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Transcript of remarks by CE at media session before ExCo meeting (with video)
     Following is the transcript of remarks by the Chief Executive, Mrs Carrie Lam at a media session before the Executive Council meeting today (December 1):
Reporter: Hi, Mrs Lam. Firstly when you mentioned that you will not amend the Prevention of Bribery Ordinance to cover the Chief Executive, you mentioned there are difficulties and that would change the constitutional status of CE, can you elaborate on how difficult is that for you to do the job that you have promised? Secondly on the oaths that need to be taken by people in public office, you mentioned schools or organisations subsidised by the Government could also be covered. How is that necessary? And thirdly, you told the SCMP in your interview that you are not sorry over last year’s social unrest. Does that mean that you don’t think you have any responsibility over the violence seen last year? Thank you.
Chief Executive: Again, three questions. First of all, the Prevention of Bribery Ordinance has certain provisions applicable to the Chief Executive. The crux of the matter now is arising from a review committee’s recommendations. There was a further recommendation to amend section 3 and section 8. The Government’s position regarding sections 3 and 8 has always been, they were far more complicated and they could end up with a very difficult situation for the Chief Executive to discharge his or her duties, and that’s why over the years despite attempts being made, we could not overcome those difficulties. By now, I considered first, it’s not a priority; secondly, I do not intend to take this forward within my term. If there are other brighter ideas on how we could do this without violating the constitutional position of the Chief Executive, then of course in a future administration they could always look at the issue again.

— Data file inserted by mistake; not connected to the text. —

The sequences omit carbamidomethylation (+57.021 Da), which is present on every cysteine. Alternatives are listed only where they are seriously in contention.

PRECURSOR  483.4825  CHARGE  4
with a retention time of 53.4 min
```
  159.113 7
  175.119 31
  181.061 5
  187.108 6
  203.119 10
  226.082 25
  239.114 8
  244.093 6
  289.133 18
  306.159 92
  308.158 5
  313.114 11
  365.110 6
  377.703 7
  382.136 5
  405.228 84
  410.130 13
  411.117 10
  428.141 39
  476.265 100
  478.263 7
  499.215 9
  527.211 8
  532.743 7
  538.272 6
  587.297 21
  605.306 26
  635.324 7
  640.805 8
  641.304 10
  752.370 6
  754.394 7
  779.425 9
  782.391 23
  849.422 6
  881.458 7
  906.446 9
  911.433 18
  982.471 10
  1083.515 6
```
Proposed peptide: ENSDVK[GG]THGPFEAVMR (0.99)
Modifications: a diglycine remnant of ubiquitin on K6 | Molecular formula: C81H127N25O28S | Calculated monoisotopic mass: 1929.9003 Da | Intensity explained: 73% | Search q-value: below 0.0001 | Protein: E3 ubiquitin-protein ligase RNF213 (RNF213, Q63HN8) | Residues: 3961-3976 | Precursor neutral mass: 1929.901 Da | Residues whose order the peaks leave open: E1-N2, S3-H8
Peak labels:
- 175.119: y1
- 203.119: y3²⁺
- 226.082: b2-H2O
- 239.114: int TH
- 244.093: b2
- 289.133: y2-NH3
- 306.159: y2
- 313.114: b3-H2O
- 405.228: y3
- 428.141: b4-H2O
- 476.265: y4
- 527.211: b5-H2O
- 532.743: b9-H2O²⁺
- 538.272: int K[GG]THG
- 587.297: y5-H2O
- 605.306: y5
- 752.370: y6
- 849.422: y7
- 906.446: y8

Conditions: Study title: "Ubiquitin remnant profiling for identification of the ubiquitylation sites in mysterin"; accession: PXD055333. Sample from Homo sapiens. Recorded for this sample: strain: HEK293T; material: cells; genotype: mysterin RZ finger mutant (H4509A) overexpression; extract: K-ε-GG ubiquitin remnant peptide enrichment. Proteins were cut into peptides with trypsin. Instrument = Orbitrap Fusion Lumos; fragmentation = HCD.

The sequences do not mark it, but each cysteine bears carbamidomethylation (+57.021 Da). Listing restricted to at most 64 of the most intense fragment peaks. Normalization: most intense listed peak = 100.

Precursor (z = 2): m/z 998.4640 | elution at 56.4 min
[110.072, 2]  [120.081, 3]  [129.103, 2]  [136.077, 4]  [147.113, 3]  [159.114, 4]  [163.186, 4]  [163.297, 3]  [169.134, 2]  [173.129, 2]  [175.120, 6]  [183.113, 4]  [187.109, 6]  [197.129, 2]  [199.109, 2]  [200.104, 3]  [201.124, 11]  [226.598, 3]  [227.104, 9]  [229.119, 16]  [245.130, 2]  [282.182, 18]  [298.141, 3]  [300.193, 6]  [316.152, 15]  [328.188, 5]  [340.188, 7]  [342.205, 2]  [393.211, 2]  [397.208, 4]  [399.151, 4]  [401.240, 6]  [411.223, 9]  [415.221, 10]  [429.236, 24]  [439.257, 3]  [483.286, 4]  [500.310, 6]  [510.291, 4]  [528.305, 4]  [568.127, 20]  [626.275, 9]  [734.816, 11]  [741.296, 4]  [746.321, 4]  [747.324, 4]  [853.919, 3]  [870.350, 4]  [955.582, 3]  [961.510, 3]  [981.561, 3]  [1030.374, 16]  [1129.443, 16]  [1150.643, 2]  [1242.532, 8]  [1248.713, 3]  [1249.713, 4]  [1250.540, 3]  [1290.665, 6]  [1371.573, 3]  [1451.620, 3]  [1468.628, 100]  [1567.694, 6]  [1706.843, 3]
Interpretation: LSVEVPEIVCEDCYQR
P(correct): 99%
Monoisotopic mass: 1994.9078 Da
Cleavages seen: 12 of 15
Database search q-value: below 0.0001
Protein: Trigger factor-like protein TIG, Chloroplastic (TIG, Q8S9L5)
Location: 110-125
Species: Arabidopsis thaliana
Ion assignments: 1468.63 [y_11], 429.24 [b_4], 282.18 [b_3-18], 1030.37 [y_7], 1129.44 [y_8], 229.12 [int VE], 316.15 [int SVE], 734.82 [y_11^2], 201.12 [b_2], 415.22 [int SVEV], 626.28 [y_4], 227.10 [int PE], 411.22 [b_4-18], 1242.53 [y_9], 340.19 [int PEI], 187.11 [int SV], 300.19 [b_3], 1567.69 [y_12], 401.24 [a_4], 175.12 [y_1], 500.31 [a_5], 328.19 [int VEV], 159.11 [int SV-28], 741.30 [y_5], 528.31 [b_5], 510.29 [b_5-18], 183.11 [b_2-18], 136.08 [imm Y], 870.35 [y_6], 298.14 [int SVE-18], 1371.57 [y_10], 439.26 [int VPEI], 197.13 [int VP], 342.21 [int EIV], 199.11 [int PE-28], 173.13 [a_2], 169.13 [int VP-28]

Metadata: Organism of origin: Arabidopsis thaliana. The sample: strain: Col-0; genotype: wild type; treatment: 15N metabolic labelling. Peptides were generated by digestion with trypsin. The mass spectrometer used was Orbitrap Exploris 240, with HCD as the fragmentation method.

The second issue was about the National Security Law which has a wider application at least according to what was written in this article in the National Security Law that people in public office have to take the oath, swear allegiance to the Hong Kong SAR of the People’s Republic of China and uphold the Basic Law. This by itself clearly is wider than Article 104 in the Basic Law which is very specific, referring to the Chief Executive, principal officials, members of ExCo, members of Legislative Council and judicial members of the Judiciary, so this article is much wider. It’s much wider for a very good purpose because if you look at the Constitution of the People’s Republic of China, there are at least a couple of articles which require nationals to safeguard national security. When we need to apply this in Hong Kong, we have to be very precise about the scope- Who are going to be regarded as “a person in public office” under this provision? Because Hong Kong’s legislation, as far as public office, I would say is pretty loose and wide. We are still deliberating very carefully on this issue. I was just referring to some approaches that have been discussed. One is that position has to be a statutory position. The other is that position may have some relationship with the Government in terms of funding. It’s a government-funded institution or maybe that is a public office that discharges public powers. But we have not decided, so don’t take those as being the scope. When you refer to “somebody has suggested the schools should be put under this category”, there has been no decision yet. But you know, “schools” include government schools. Government schools are staffed by civil servants, so they are certainly public office and we already have plans to require each and every civil servant to take the oath. For those who joined after July 1 this year, they have already done so by signing the declaration. For existing civil servants, the Secretary for the Civil Service will announce the detailed arrangements. At the moment we have not come to a decision on how wide the scope of public office in the National Security Law should be.
     As far as what happened last year, I think it’s now very clear. We were hit by riots and violence that endangered not only the safety of this city, but also national security. That’s why the various actions have to be taken to restore Hong Kong from the chaos that we have seen and people have been suffering. As the Chief Executive, I am leading the Hong Kong SAR Government to restore Hong Kong from that chaos, and for that I have no regret. That is the duty of the Chief Executive of the Hong Kong Special Administrative Region.

(Please also refer to the Chinese portion of the transcript.)
Ends/Tuesday, December 1, 2020
Issued at HKT 13:47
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